Audacious attack on Kabul airport, militants killed
The attack on the airport comes at a time of great uncertainty for Afghanistan as votes from the second round of a disputed presidential election are to be recounted. The poll is meant to mark Afghanistan’s first democratic transfer of power.
The attack lasted about four hours after four unidentified militants armed with automatic rifles and rocket-propelled grenades opened fire on the airport from the roof of a building just to its north. ‘Four terrorists were killed by police special forces. The area is being cleared now, there are no casualties to our forces,’ said Interior Ministry spokesman Sediq Sediqqi.
The airport is home to a major operational base for NATO-led forces that have been fighting Taliban and other insurgents for 12 years and is bristling with soldiers and police, guard towers and several lines of security checkpoints.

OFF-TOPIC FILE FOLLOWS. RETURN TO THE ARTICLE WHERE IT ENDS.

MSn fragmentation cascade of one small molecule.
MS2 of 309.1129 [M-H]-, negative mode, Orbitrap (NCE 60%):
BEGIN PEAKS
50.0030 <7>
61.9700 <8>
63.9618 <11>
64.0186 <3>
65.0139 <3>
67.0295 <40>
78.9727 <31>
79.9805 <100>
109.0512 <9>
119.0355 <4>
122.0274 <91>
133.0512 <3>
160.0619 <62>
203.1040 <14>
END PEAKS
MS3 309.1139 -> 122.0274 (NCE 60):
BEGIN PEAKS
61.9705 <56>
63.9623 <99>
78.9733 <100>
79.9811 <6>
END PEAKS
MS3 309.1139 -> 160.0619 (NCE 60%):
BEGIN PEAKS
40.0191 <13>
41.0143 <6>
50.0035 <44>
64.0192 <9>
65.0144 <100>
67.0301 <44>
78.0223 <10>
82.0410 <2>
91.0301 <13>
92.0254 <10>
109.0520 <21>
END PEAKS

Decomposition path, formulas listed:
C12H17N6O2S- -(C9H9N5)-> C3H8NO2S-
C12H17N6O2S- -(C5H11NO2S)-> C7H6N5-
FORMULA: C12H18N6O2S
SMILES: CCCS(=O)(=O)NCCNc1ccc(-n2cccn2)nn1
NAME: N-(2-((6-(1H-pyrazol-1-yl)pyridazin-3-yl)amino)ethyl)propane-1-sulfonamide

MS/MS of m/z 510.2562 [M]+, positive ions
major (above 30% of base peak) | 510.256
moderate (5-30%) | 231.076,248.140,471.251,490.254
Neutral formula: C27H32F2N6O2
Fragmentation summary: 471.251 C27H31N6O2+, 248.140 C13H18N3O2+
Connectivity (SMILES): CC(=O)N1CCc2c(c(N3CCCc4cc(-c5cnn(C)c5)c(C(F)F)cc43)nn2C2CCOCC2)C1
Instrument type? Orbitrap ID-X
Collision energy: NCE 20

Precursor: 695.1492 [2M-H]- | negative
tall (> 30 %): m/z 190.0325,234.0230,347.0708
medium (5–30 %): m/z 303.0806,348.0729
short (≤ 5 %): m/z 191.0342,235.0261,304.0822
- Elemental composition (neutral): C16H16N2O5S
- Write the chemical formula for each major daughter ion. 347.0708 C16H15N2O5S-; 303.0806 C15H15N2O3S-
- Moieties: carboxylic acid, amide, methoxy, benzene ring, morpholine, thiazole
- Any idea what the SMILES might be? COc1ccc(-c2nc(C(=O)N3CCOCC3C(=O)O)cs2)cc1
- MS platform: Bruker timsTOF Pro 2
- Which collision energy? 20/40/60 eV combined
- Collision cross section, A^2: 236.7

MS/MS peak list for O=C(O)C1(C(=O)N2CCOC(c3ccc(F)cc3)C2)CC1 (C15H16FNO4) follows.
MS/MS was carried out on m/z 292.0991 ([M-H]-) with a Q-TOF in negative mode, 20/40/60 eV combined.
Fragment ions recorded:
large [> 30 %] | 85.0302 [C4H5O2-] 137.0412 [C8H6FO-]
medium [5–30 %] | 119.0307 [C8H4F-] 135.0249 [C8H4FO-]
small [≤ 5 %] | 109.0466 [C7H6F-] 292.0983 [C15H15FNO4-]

Militants fire rockets into the airport almost every week, causing little damage, but frontal attacks on the heavily guarded facility are rare and represent an ambitious target for insurgents.
The attack was similar in tactics to last year’s assault on the airport, when seven Taliban insurgents including suicide bombers attacked after taking up positions inside a partially constructed building nearby.
There was no immediate claim of responsibility for the latest attack.
A Kabul airport official told Reuters all flights had been diverted to other cities. In such circumstances, passenger planes are immediately diverted to other Afghan cities such as Mazar-i-Sharif in the north or Herat in the west.
‘Due to the closeness of the attack to the runway, Kabul airport is now closed to all flights,’ the official said. Planes could be heard circling above Kabul as the attack unfolded.
A Reuters witness near the scene earlier saw black smoke billowing above the airport and heard several explosions. A car had been set on fire not far from the scene.
On Tuesday, a car bomb detonated in a crowded market killed 43 people and wounded at least 74 in the eastern province of Paktika, close to Afghanistan’s porous border with Pakistan.